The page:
I am writing to express dismay at the article posted to your web site, “Coffeen-gate, What is going on at Sierra Foundation?” by David Orr. Orr’s Coffeen missive is peppered through with phrases like “there is a high likelihood”, “insider’s who are knowledgeable about this situation” and “unconfirmed reports”. The whole piece reads like the National Enquirer or The Star, but is far less entertaining and without even that level of journalistic integrity. Orr’s allegations of dark, shadowy conspiracies may help him and the readers of Counterpunch feel they are involved in some shocking scandal, but don’t apply any healthy skepticism to uninformed assertions or you will puncture the illusion of conspiracy.
This article does not accurately reflect what is going on with Coffeen or the Sierra Club Foundation.
For example, Orr wrote: “There have been few verifiable facts released that would confirm the level of assurance or control afforded the Club or the Foundation on future management of the preserve. The Foundation has refused requests from Florida Chapter leaders about the specific terms of the proposed transfer and about the purpose, structure, and goals of the land trust, or any plans for future development or any restrictive covenants that may be attached to the deed.”
Untrue. Three weeks ago three Florida Chapter representatives along with other Sierra Club representatives from throughout the Southeast met in Anniston, Ala., for a Gulf Coast Regional Conservation Committee (GCRCC) meeting designed to organize against the U.S. Army’s plans to poison an already-ill population by incinerating chemical weapons. Our rally on this made national news on NBC. At our regular GCRCC business meeting Sunday June 22 we had a 90-minute presentation about the details of this proposed Coffeen land trust that included “the purpose, structure, and goals of the land trust.”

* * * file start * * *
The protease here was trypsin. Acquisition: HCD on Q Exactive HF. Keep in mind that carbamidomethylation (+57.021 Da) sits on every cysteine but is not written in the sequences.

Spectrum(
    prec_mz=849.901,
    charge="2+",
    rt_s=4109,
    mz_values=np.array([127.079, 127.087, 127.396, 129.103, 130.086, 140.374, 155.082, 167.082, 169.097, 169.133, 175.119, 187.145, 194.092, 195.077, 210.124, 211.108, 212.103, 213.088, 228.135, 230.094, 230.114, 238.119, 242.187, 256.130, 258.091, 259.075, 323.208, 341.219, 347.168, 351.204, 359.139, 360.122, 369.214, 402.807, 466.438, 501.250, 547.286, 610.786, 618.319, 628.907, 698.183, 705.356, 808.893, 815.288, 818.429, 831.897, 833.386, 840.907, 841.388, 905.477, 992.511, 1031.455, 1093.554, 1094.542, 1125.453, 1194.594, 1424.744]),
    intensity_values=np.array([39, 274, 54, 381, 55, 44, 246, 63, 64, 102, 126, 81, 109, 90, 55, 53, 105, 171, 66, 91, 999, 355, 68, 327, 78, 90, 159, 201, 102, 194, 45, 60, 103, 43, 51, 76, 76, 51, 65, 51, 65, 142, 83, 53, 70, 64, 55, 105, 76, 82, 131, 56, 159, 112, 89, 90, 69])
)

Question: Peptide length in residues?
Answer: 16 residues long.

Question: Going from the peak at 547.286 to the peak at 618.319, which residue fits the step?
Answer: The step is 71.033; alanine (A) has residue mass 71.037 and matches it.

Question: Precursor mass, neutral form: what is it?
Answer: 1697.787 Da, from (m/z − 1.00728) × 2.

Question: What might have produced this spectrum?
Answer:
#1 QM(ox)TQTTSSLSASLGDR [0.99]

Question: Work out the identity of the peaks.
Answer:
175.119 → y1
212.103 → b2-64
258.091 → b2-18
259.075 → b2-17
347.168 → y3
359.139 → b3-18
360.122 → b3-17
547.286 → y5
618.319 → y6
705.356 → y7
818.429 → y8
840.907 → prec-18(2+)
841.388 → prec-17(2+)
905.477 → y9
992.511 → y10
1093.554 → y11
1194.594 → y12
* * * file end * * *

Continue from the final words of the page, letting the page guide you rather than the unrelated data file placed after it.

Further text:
We heard from former Foundation Trustee Carolyn Carr who personally knew the donor who willed this property to Sierra Club and discussed her intentions while she was alive. Carr gave a detailed history of the property. At the end of this long discussion, about 16 members of the GCRCC voted unanimously to reaffirm an earlier vote delegating authority to two of our representatives to interact with the Sierra Club Foundation to assure the best possible future for Coffeen.
Another error from Orr’s piece: “A majority of the members of the Board of the new land trust are reportedly owners of a number of adjacent residential properties known as the Four Mile Village.”
Everyone involved in this issue has been told repeatedly that this is not true. The truth is that the proposed land trust would include three representatives of Sierra Club, three independent experts not related to the property owners, and three property owners. However, no specific proposal has been accepted.